I nearly forgot about number 3, even though at the beginning of the year I made a white board in our kitchen with the coming two weeks so everyone can see what events we'll have, who will take which kid to school and what other things are coming up. It's very useful and because I try to draw some of the things that are relevant for the kids, BlueEyes uses it as well to see when events are coming up. But other than that, I'm still a bit overwhelmed from time to time about all these adult-things, like special events at school, presents that need to be given to daycare teachers, mortgage stuff and choices for our new house that is being built, etc. I feel that the hard part is that because my husband and I try to be equal partners, sometimes nobody is actually the 'owner' of a thing that needs to be done, which usually results in me doing it in the end. And my husband tends to feels less guilty when we don't send Christmas cards or are late in buying treats for school. And then of course there's the fact that we probably both feel we do 50%, but you may need to feel like doing 75% to meet in the middle. Resolution for next year may need to be to outsource more things when both our work is going to be busy + moving to a new house... Stuff to think about.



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A shiny new (work) thing!

Dec 21 2016 Published by under Decisions, life in the office, networking, new job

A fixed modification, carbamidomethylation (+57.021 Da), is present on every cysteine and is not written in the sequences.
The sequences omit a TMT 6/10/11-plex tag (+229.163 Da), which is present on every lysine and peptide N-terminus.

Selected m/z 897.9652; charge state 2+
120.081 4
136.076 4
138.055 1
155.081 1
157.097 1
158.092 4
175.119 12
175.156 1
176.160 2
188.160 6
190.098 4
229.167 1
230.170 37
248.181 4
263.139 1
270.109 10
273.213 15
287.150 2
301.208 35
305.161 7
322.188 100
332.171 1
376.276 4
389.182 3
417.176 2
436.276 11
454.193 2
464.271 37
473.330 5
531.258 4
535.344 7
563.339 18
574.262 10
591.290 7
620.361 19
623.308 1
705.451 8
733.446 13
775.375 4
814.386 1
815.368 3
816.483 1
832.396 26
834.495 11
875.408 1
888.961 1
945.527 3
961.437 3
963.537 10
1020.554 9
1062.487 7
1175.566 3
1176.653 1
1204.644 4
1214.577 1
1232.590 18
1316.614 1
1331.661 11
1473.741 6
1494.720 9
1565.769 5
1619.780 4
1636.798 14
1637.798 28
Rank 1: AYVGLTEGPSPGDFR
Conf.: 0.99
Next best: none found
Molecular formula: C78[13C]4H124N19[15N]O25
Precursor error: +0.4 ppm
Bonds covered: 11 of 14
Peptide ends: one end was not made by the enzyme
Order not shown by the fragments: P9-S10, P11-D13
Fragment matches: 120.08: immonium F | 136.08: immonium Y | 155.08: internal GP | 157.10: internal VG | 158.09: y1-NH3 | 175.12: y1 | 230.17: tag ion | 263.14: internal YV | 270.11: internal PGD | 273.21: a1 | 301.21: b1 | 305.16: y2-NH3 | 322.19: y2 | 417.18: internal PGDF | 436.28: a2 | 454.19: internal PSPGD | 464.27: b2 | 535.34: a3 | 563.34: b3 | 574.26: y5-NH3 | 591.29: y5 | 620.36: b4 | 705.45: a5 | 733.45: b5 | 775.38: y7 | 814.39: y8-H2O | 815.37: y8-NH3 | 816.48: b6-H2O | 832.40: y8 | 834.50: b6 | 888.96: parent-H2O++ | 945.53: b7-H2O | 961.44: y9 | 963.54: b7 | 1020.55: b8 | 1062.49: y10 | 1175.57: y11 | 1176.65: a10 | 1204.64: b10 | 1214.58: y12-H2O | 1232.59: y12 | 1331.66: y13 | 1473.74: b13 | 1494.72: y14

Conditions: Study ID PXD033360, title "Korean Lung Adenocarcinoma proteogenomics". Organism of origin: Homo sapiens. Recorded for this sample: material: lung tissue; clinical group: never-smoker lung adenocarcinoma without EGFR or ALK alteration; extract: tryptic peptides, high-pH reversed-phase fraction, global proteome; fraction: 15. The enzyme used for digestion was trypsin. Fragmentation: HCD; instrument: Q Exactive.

A couple months ago I went to a networking thing with women I had never met before. I would encourage everyone to do this, because for some reason explaining who you are and what you do to people you've never met is really interesting and allows you to re-examine what you tell people about yourself and thereby how you see yourself.

I talked a little about how I had some doubts about whether I was enjoying my job and when I should worry about when to make a next step in my career. One of the older women said:

"You should realize that you have another 30 years of work ahead of you, so change doesn't need to come right this minute. In the meantime, you should try to enjoy what you are doing now."

I knew in a rational way that she was right, but it took me a couple weeks to really realize what she had said. And then when I was at SfN and I heard myself talk about what my job entails, I realized that I actually have a job with so many aspects that I really like. And it seems like just when I became aware of that, a really interesting opportunity presented itself: next year I get to take over from somebody on parental leave for six months who has a job that I have been wondering about whether I would like it for a while. I get to do that for 50% of my time and my current job for the other 50%. It will allow me to work at a different location with different people and see a different side of the company there that is a bit further away from what I have experience with so far. I'm super excited about it and also realize that this seems exactly the shiny new opportunity that I needed to get out of the disrguntled slumpy feeling!